Published on March 11, 2008
At the outset, when Prime Minister Abdullah Ahmad Badawi announced the snap election held on Saturday, it was clear the marginalisation of non-Malays would be the big issue, not to mention increased consumer prices and the restrictions on religious freedom. Now the verdict has been delivered: the ruling coalition, known as the Barisan Nasional, is losing popularity as voters dealt the party its most serious blow since independence in 1957.
The soft-spoken Abdullah has alienated ethnic minorities who have for years endured what they believe is discrimination against them. Ethnic Chinese and Indians make up about one-third of the population and many complain of official discriminatory measures that favour Malays in terms of education, jobs, financial assistance and religious policies.
So, over the weekend the Chinese and Indian voters decided to change sides. They voted for opposition parties. As a secularised Muslim society, Malaysia has been hailed as a model Islamic country with the world's most economically advanced Muslim majority. But controversies surrounding the burial rights of M Moorthy as well as Lina Joy's conversion from Islam and the disputes over the usage of the term "Allah" among Christians have caused great concern among non-Muslims.
For years, these people believed their government would not allow Muslim Sharia law to permeate into non-Muslim judicial circles. As a defence mechanism, non-Muslim groups decided to join forces and form many civil groups, including the Hindu Rights Action Front (Hindraf), to fight against the government's heavy-handed approach. They demand that their rights be protected. For instance Hindraf demands that the government protect the welfare of the Indian community. A series of protests and clashes between activists and police officers dominated headline news around the world last year. For decades, Malaysia has been seen as a peaceful country with relative racial harmony. However, the government's response to protests and other measures imposed during the period they were taking place has left a big bruise on one of the most respected Muslim countries.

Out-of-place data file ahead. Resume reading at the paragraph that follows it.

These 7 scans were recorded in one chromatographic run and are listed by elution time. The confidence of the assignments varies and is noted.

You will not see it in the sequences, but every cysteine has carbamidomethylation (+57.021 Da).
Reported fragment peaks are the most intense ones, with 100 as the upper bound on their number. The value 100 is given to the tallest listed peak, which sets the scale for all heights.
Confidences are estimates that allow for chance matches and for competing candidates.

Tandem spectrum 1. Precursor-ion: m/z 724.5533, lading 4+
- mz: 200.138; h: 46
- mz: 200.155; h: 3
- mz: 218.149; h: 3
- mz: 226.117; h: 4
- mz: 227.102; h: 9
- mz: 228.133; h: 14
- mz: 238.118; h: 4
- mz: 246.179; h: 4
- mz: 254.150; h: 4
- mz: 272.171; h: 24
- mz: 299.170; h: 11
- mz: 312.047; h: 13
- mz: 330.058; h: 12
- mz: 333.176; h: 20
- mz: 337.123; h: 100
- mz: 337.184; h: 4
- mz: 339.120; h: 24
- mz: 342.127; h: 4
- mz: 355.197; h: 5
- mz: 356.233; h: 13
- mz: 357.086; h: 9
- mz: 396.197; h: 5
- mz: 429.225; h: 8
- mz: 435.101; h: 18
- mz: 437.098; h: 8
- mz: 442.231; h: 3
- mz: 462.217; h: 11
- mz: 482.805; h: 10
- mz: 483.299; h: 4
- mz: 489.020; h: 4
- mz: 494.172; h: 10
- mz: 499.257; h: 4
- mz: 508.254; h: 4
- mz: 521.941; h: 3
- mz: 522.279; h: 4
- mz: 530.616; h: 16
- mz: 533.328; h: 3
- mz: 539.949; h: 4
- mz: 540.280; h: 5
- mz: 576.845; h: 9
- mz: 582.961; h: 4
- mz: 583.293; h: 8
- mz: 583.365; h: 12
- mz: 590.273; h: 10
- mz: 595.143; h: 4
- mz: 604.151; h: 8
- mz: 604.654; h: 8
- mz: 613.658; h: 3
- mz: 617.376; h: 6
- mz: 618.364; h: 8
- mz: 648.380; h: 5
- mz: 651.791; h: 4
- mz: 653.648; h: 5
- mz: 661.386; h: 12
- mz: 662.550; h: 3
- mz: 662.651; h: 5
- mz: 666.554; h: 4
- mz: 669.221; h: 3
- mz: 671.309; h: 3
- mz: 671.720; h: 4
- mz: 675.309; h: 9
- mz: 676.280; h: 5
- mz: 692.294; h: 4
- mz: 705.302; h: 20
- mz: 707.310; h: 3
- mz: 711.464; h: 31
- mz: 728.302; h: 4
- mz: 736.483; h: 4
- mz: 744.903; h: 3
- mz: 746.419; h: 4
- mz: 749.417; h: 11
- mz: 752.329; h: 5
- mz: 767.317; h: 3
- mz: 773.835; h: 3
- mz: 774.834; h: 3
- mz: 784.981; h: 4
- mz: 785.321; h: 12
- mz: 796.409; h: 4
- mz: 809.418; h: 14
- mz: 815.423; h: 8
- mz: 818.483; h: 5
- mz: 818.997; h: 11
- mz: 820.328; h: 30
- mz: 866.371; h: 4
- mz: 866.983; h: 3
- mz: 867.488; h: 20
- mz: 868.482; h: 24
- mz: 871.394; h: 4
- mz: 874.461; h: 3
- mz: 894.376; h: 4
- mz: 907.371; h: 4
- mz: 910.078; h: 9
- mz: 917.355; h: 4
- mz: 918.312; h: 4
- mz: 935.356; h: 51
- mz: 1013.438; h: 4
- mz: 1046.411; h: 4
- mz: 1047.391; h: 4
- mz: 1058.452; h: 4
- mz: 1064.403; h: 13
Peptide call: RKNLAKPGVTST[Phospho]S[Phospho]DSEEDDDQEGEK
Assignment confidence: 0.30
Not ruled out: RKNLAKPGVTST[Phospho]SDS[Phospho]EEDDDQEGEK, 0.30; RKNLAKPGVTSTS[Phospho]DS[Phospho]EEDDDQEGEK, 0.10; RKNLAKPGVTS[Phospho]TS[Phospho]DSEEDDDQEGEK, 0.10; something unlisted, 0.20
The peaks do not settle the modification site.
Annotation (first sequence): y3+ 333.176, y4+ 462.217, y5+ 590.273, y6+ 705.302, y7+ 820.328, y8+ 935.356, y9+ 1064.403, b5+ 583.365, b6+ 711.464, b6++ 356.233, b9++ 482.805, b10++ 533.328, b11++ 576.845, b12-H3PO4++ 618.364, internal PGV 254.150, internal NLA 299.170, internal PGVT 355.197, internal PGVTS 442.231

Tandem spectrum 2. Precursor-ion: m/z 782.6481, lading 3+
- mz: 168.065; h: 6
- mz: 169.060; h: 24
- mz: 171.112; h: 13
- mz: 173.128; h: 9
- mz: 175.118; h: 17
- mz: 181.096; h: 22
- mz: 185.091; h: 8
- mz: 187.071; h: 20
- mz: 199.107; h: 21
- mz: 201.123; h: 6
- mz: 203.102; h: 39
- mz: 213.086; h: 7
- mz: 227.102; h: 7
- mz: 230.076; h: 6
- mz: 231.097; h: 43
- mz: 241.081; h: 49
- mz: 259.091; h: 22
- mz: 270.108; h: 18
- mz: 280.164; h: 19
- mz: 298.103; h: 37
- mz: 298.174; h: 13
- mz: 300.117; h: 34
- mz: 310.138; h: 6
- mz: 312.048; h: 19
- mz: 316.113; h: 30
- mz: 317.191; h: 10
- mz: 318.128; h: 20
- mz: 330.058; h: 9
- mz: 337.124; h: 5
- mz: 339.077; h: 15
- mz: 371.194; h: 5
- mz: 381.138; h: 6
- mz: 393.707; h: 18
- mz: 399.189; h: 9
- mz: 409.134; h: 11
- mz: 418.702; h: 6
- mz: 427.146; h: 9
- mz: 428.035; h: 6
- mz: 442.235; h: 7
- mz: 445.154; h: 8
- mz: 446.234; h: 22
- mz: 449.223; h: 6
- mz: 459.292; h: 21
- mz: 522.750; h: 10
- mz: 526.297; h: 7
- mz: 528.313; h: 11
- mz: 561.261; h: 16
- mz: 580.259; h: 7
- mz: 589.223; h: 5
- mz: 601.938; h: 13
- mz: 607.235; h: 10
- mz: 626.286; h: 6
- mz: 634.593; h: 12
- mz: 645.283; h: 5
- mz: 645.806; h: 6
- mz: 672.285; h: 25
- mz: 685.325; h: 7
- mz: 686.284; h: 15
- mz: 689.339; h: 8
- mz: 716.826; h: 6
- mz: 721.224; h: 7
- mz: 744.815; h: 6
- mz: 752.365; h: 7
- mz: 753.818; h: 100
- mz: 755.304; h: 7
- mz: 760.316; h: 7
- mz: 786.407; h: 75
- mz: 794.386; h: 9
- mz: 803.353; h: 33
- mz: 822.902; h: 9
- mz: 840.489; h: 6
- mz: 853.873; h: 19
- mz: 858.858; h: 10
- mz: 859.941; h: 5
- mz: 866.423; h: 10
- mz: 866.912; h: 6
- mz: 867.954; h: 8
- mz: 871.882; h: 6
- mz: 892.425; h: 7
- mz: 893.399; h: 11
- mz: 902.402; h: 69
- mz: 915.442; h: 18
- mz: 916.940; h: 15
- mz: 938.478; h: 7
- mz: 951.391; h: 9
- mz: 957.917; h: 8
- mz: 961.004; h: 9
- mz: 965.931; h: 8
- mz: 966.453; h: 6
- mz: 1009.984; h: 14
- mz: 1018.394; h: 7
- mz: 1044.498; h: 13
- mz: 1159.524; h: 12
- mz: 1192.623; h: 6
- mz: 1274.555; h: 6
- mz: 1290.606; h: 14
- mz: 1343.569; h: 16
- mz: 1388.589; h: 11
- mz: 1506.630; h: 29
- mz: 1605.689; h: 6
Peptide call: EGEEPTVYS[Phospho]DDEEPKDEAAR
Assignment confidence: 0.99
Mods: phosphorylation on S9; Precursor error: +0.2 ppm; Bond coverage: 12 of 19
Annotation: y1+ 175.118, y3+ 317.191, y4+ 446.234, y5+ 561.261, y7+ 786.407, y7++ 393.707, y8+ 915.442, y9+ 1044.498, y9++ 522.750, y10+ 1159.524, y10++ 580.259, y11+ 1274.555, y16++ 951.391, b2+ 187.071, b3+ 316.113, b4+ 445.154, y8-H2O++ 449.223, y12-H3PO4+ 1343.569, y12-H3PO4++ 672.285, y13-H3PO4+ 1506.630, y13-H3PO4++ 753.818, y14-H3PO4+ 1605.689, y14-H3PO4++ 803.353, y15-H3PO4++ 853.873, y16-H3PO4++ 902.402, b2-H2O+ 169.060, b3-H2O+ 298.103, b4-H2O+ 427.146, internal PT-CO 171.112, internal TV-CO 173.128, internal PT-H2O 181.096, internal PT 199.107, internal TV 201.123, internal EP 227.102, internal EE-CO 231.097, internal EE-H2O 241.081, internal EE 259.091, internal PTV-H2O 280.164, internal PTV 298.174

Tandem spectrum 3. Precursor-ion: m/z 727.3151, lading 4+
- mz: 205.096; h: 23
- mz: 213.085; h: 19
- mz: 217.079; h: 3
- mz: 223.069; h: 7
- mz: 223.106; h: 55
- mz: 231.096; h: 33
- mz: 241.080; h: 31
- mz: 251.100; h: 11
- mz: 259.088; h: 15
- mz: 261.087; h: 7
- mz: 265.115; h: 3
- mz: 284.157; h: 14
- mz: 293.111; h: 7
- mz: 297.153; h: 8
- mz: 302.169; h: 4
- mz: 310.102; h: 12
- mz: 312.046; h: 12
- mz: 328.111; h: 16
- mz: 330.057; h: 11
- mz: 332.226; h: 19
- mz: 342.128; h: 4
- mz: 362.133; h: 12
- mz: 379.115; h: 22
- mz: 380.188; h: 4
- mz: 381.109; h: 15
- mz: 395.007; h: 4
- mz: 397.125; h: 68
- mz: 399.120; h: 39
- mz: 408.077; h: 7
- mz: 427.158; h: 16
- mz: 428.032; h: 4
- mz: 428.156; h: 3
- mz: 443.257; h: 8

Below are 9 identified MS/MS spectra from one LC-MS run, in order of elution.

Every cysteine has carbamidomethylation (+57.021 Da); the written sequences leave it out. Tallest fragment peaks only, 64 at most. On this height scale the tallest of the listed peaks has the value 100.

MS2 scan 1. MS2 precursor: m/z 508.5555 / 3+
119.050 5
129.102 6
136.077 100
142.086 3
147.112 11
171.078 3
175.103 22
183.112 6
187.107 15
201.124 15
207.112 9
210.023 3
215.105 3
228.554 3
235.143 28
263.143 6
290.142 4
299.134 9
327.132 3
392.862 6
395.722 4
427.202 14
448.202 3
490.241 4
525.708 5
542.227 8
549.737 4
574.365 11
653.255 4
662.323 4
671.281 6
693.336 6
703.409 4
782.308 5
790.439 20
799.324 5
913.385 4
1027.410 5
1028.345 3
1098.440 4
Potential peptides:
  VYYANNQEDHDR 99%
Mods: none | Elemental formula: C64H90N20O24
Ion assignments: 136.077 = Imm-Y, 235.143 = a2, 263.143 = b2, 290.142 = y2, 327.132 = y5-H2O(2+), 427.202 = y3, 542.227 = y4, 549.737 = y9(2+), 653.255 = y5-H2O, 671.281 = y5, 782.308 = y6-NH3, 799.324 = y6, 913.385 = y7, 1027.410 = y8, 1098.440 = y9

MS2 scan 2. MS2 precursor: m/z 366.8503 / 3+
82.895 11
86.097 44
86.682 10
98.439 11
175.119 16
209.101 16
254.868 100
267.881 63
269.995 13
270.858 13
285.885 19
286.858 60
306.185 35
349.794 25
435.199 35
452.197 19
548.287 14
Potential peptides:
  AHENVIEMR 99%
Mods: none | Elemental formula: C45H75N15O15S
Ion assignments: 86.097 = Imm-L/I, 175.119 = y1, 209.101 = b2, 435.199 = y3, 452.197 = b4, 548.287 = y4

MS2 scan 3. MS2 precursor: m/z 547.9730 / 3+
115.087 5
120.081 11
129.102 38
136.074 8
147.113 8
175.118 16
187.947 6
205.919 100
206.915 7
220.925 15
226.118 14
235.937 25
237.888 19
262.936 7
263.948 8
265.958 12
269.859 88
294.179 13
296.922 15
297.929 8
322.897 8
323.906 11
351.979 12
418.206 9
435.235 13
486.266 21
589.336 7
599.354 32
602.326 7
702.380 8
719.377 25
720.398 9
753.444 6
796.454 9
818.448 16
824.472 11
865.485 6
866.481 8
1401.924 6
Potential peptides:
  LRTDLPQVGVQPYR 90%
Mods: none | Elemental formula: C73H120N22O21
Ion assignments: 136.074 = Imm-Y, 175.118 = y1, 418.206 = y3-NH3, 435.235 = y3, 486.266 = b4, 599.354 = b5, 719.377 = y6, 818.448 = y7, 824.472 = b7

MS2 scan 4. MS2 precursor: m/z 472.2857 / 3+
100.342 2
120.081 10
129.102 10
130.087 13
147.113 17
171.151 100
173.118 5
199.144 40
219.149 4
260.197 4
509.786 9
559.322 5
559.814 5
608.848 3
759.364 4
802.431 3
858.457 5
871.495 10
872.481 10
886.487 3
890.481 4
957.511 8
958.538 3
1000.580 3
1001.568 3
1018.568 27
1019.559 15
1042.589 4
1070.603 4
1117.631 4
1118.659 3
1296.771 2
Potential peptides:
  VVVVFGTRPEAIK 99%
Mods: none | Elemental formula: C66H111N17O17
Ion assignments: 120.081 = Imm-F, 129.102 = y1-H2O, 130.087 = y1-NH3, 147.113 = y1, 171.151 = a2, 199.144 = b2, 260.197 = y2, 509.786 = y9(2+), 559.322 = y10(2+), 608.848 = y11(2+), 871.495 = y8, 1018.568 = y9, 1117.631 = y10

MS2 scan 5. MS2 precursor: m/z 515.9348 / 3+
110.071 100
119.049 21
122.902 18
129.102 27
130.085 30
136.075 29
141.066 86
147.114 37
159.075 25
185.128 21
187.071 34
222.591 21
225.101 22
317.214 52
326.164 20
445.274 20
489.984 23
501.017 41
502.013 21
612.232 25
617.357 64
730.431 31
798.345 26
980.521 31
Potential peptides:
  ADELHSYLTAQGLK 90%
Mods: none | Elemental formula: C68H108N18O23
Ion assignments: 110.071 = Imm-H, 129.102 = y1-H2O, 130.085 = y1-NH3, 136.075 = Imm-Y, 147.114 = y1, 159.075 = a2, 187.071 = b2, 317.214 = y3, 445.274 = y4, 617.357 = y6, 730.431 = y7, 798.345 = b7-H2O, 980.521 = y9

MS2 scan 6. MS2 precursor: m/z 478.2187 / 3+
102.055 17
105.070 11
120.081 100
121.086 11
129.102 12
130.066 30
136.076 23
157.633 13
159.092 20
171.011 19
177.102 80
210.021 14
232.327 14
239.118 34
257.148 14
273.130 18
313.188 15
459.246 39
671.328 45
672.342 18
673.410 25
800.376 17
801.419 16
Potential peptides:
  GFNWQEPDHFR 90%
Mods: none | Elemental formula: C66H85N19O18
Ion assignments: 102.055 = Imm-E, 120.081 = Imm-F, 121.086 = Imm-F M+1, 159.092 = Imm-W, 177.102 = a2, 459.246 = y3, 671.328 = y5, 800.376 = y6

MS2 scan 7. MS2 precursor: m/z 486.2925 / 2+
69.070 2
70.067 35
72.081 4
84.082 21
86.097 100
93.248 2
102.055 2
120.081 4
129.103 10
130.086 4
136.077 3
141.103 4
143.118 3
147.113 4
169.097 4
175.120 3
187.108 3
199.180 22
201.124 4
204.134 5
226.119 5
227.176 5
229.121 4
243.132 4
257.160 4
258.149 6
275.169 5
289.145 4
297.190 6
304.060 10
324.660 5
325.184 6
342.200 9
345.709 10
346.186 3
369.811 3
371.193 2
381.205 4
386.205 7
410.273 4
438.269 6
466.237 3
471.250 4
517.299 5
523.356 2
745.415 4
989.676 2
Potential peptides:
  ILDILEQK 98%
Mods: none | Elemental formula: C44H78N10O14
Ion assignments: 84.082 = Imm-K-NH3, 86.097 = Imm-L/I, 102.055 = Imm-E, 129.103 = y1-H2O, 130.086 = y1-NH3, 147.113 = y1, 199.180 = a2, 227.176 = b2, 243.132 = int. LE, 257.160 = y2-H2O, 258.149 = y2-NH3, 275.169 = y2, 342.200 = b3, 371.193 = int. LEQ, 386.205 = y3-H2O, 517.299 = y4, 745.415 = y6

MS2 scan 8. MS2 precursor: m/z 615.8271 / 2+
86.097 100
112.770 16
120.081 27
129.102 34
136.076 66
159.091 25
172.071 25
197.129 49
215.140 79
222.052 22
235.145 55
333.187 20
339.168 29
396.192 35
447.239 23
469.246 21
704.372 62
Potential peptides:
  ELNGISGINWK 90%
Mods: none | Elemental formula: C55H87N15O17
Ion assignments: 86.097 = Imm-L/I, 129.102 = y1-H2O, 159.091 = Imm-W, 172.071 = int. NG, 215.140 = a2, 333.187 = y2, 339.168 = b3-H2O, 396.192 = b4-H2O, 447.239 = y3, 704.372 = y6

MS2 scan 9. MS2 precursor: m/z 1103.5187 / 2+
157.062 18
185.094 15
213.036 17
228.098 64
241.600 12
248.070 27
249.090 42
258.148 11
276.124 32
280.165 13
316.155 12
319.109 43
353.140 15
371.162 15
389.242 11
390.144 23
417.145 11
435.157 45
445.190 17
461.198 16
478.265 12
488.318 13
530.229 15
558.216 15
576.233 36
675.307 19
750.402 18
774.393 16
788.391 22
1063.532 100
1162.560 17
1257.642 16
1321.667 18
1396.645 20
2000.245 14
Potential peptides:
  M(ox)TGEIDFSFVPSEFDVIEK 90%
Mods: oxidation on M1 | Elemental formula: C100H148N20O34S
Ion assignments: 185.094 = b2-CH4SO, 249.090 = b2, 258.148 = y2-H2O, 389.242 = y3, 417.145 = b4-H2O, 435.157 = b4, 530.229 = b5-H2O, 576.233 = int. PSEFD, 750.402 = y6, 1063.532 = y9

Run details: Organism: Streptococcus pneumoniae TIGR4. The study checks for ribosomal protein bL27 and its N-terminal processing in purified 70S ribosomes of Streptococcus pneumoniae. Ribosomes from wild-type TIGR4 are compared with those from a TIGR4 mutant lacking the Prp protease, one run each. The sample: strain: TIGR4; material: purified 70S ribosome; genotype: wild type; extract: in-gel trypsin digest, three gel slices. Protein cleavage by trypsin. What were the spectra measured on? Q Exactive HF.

Although the ruling coalition got enough votes to form the next government, it lost its two-thirds majority in the Parliament - a far cry from the previous election in which it won over 90 per cent of the seats. Interestingly, the opposition parties won more seats than they had anticipated. That was good news for Malaysians who want to see greater political pluralism and transparency in their country. Of course, the Parti Keadilan Rakyat (PKR) and the Democratic Action Party (DAP) benefited the most from the growing dissatisfaction among Chinese and Indian voters. But they have to further prove that they can continue to articulate issues related to common concerns in their states so that they can be spread out to other localities.
For Anwar Ibrahim it was a personal triumph as well. Due to the corruption verdict against him, Anwar was prevented from taking part in politics before April of this year. That was the reason why Abdullah called the election before April. In retrospect, it was a bad decision because he did not need to do so until year's end.
It is hard to predict what kind of impact the election will have on the Barisan Nasional. Abdullah has repeatedly said that he would not resign as leader, but the pressure for him to step down will come from the United Malay National Organisation.
Anwar's PKR added 30 seats to the one it already held. He is determined to return to politics in a by-election once his political ban expires. If that happens, he could become the official leader of the opposition. He could then lead the opposition and make a bid for power. He said Malaysian voters have voted for a new era in which the government must be truly inclusive and recognised by all Malaysians, regardless of religion, culture or race and become a nation of one. With that kind of powerful message of equality and racial harmony, Anwar is positioning himself correctly to challenge the current powers-that-be in the country. It would not take long to find out who the winner would be.